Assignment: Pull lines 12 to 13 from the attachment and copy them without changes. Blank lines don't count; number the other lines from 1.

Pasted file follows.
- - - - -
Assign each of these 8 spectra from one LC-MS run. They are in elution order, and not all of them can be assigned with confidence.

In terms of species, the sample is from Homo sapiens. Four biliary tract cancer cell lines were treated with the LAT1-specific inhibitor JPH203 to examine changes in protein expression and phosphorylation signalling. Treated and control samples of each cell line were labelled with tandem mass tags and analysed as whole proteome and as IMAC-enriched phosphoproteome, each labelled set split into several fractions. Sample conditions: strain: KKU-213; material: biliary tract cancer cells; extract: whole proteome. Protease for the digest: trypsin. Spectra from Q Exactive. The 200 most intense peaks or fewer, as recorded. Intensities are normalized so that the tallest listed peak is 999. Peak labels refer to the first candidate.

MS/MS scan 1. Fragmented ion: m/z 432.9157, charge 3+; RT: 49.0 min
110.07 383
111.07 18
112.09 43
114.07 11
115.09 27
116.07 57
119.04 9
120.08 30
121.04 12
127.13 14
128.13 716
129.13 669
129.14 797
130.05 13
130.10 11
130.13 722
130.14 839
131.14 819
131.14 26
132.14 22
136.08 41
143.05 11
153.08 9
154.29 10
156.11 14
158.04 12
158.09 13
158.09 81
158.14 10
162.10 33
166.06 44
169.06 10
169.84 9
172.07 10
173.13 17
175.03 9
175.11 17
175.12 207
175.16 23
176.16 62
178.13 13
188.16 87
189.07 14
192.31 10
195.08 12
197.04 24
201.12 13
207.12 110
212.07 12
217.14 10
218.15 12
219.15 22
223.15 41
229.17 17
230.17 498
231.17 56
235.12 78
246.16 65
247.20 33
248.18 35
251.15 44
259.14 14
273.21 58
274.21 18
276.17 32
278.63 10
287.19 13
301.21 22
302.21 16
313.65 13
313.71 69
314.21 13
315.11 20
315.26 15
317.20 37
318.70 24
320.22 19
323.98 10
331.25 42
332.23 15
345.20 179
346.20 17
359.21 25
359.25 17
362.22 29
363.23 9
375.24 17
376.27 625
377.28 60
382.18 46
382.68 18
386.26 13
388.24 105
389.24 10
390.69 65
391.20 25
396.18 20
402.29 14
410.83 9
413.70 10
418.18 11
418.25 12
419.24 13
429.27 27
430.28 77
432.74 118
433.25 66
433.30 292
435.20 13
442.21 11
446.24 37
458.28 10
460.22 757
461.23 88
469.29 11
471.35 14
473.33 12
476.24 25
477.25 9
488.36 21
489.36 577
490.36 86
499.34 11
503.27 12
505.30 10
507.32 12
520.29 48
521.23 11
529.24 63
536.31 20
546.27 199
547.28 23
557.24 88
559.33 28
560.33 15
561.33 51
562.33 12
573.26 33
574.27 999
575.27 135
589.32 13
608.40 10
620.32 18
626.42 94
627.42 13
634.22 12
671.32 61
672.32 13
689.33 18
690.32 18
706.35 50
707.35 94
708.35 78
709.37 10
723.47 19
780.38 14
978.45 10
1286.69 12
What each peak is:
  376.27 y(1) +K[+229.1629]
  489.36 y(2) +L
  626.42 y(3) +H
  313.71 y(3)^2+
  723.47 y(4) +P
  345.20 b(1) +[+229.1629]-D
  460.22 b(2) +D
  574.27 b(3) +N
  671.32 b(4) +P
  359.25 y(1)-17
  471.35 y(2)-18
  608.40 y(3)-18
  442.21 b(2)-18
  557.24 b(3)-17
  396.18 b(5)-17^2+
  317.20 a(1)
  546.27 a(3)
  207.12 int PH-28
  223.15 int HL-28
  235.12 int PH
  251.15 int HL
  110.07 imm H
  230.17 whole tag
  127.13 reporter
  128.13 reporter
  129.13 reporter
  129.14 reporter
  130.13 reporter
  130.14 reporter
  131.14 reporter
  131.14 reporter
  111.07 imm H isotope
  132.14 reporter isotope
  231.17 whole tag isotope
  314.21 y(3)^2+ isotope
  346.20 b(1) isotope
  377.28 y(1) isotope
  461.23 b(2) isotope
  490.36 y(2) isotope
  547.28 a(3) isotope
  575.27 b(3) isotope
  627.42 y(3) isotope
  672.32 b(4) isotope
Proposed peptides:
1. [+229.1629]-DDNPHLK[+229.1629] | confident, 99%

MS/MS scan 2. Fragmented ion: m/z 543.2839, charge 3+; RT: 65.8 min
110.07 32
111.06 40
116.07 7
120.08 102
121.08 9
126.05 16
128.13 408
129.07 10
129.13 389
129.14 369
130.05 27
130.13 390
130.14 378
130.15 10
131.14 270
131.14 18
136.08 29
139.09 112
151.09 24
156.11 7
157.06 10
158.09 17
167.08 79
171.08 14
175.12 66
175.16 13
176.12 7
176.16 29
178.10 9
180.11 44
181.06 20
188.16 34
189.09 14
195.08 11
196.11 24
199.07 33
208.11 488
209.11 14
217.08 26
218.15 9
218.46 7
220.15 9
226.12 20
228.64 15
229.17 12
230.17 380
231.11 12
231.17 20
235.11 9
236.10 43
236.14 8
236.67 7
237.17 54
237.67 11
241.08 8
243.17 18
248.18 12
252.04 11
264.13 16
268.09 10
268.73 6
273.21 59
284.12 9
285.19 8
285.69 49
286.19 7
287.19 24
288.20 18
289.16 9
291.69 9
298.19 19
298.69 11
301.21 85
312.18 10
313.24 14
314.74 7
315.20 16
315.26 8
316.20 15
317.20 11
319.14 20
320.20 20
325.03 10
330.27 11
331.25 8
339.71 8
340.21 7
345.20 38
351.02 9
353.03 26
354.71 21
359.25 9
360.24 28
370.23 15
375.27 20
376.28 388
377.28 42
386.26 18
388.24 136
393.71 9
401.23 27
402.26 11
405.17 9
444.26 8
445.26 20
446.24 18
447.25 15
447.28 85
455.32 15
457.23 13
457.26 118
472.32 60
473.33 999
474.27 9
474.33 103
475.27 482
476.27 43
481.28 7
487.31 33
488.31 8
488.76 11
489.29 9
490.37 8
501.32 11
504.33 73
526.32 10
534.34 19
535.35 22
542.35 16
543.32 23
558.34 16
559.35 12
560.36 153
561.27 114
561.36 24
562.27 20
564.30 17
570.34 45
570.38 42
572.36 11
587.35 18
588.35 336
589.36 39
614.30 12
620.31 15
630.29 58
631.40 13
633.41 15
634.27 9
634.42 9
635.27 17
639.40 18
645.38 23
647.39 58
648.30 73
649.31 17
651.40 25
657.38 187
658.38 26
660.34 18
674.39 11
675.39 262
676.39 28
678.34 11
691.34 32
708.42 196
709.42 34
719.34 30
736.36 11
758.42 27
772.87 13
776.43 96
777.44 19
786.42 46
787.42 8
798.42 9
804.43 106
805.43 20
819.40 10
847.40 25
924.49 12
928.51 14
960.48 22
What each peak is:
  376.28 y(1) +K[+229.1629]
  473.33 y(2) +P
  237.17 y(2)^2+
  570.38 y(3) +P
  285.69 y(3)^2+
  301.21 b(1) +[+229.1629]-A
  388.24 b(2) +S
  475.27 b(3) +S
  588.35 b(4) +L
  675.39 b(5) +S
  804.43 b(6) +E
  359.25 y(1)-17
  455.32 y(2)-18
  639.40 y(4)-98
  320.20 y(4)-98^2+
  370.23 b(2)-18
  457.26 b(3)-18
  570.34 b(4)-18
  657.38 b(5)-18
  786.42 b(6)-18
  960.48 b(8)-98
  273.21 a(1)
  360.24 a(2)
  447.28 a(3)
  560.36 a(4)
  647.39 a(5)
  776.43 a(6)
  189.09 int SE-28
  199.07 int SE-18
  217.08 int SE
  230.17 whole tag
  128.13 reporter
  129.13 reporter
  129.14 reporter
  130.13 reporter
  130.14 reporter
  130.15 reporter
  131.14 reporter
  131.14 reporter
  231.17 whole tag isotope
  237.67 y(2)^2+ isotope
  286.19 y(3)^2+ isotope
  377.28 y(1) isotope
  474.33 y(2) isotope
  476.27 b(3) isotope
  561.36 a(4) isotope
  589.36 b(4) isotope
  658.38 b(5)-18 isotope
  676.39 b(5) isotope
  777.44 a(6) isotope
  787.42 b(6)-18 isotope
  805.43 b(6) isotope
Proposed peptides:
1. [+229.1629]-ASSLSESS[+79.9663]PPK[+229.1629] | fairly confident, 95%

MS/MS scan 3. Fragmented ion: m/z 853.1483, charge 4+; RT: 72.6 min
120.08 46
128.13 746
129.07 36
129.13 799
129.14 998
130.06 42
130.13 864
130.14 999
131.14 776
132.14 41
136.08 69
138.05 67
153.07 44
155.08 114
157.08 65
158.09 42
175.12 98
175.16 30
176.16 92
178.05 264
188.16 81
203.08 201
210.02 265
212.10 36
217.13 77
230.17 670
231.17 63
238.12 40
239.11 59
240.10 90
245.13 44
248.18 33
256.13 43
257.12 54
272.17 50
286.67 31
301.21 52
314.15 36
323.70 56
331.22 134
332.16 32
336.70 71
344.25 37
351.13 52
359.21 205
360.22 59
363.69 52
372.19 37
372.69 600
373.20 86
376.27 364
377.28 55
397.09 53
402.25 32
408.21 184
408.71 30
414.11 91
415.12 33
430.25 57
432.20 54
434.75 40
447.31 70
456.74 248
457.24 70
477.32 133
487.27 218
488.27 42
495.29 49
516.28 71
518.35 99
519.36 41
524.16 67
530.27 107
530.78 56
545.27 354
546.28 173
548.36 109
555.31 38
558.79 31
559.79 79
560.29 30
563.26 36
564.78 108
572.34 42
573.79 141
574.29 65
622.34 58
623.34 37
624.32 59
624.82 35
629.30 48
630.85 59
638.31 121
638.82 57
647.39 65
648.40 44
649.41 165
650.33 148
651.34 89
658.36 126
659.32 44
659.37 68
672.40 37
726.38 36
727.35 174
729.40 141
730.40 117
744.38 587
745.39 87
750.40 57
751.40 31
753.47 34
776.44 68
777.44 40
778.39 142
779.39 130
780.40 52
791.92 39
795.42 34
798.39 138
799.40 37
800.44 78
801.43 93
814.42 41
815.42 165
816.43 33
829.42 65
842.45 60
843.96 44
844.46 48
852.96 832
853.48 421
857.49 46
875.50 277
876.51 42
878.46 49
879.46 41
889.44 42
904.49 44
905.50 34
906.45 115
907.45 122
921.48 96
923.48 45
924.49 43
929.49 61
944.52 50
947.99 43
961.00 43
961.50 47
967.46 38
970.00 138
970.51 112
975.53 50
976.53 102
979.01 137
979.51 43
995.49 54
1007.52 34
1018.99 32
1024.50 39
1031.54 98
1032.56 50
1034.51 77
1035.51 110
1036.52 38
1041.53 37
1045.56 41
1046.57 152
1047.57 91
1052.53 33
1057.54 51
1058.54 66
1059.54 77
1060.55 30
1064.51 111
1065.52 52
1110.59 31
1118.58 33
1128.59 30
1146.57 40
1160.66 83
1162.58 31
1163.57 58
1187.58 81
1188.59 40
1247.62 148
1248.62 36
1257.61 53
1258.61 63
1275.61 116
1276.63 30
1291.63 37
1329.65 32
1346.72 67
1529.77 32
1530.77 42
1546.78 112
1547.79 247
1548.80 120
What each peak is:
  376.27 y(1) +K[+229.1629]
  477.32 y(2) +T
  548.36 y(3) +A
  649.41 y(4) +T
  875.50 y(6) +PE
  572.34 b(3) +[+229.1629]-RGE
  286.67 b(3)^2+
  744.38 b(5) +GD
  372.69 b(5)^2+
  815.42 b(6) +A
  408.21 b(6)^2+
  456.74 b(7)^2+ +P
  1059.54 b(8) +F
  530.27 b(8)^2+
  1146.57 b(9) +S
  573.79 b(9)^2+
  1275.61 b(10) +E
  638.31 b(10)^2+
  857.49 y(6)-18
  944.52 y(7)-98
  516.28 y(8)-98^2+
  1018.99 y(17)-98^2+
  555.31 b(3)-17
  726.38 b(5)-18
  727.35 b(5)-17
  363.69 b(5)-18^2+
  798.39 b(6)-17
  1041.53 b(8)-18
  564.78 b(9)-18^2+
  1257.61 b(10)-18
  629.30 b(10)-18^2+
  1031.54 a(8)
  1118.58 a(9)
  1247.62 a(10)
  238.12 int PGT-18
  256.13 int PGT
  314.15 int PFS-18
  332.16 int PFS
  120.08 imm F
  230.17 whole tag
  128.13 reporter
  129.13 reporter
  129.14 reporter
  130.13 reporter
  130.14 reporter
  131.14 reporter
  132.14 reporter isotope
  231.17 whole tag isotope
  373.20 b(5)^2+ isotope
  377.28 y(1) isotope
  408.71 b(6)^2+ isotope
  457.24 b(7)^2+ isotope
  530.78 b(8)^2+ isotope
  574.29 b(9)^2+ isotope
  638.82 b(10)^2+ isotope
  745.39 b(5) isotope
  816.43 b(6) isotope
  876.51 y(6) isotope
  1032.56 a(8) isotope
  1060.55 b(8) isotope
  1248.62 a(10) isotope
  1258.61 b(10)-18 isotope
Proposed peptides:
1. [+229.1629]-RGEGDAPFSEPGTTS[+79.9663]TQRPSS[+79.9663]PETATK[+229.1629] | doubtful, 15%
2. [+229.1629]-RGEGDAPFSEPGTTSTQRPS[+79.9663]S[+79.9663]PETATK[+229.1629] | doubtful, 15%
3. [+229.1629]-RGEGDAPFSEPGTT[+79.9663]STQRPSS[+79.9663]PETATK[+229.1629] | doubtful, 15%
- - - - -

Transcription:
121.04 12
127.13 14